‘Yakiniku’: the grill Yakiniku means ‘grilled meat’ and is one of several Japanese styles of cooking on an iron hot plate (others include teppanyaki and robatayaki). This particular style is essentially a Japanese interpretation of Korean barbecue that is thought to have originated post-war, and has now become a Japanese genre in its own right. It is served in a similar style to the Korean method, with plates of prepared and marinated raw meat brought to the table, which guests then cook on an iron griddle and dip in the accompanying sauces. To try cooking (and eating) this for yourself, head to Sumibiya, a fun and popular yakiniku restaurant in Deira. For other ‘yaki’ hot plate styles, try international chain Benihana, where the teppanyaki chefs will do the honours for you (in between showing off their knife-juggling/flame-throwing skills); for robatayaki, try Armani/Hashi. Sumibiya, Radisson Blu Hotel, Dubai Deira Creek, Deira (04 205 7333); Benihana, Amwaj Rotana, The Walk at JBR (04 428 3089); Armani/Hashi, Armani Hotel Dubai, Burj Khalifa, Downtown Dubai (04 888 3444).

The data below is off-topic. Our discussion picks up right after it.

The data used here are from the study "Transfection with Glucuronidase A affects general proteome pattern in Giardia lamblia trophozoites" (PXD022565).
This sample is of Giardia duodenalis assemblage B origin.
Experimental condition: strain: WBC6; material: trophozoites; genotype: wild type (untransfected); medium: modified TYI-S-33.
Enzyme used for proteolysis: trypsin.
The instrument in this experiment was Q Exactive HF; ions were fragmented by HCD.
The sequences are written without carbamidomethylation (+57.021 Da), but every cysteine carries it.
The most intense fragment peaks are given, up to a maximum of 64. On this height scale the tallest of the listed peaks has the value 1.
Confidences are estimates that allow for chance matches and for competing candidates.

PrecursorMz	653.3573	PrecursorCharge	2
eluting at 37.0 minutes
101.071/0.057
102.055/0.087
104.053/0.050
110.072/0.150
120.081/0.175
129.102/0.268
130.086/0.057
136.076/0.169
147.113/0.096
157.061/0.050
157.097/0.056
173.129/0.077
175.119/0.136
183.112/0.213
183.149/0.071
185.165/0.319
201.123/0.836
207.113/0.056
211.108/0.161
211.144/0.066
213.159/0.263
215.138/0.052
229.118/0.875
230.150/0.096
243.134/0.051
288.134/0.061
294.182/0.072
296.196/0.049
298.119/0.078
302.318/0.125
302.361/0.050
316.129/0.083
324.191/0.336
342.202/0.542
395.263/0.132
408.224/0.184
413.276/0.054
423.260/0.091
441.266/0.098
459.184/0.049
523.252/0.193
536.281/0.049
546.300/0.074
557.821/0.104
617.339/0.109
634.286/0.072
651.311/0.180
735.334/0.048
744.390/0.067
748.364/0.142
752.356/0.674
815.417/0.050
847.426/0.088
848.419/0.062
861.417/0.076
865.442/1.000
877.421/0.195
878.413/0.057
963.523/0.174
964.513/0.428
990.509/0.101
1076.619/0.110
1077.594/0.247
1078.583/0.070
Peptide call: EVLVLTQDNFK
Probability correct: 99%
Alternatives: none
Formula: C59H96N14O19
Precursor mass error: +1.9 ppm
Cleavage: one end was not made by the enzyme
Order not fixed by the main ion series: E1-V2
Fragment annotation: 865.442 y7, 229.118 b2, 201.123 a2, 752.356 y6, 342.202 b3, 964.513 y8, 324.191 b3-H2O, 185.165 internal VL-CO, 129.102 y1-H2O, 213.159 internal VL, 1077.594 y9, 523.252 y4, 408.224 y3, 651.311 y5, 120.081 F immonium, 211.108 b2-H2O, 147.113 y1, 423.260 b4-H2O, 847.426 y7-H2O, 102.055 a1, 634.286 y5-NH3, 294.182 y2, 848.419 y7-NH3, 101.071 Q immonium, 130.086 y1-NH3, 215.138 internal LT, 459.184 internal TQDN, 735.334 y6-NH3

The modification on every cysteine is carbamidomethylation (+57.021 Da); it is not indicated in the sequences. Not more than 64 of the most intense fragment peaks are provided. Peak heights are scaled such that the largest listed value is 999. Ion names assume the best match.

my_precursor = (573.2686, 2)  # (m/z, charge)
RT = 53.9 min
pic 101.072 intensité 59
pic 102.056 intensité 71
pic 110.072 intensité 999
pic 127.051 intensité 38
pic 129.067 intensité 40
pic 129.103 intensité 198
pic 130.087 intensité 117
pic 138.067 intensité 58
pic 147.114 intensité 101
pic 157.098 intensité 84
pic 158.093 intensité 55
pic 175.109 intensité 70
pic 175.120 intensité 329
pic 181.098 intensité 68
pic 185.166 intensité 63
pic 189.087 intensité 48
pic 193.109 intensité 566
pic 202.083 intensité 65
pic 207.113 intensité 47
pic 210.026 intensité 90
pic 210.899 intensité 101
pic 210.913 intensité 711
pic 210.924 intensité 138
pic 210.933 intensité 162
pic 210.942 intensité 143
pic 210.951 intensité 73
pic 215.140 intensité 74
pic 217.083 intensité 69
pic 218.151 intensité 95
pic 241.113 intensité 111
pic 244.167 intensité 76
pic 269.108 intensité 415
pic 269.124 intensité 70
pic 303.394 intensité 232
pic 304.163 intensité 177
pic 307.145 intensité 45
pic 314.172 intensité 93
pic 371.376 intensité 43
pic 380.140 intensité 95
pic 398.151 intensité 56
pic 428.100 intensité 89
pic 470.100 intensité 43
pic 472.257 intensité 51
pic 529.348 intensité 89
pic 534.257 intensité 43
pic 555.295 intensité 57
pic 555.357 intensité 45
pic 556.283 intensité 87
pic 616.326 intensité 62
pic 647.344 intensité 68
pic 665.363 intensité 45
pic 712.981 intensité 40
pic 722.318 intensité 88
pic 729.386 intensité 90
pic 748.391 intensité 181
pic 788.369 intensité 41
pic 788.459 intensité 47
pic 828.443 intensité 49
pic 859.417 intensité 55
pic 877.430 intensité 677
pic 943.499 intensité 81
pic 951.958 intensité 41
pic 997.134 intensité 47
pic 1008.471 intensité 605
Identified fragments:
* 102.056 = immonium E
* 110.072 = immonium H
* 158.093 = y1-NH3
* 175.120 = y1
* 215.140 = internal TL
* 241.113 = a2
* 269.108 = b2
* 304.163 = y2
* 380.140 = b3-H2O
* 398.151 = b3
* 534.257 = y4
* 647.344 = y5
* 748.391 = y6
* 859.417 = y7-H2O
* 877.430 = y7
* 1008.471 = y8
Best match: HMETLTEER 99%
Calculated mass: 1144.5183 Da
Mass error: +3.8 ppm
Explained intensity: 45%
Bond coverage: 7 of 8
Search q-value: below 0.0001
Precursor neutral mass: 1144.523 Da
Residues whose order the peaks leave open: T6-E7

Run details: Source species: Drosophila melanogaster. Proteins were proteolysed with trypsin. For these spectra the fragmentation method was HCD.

Nobu This internationally renowned restaurant is known for its fusion menu (with many a European influence), but it is also heavily inspired by traditional Peruvian cooking, with dishes such as tiradito, ceviche and antichuchos on the menu. Aside from the cooking concept, Nobu in Dubai also offers an unusual space in which to dine: the outdoor garden incorporates Japanese zen design principles with vegetable and herb gardens, where Japanese ingredients are grown and used in several of the restaurant’s dishes. Atlantis The Palm, Palm Jumeirah (04 426 2626).
TOMO After the closure of Raffles venues Noble House and Red Lounge Terrace, the space has been sequestered for the opening of new Japanese venue TOMO. Due to open in November, TOMO aims to promote authentic, traditional Japanese food culture. Raffles Dubai, Oud Metha (04 324 8888).
This new Media City sushi stop is getting ready to open its second branch, on Sheikh Zayed Road, with an entirely different concept. Set on two levels, the upper floor will be a communal workspace with Wi-Fi and a library. It’s due to open at the end of September. www.sushicounter.com.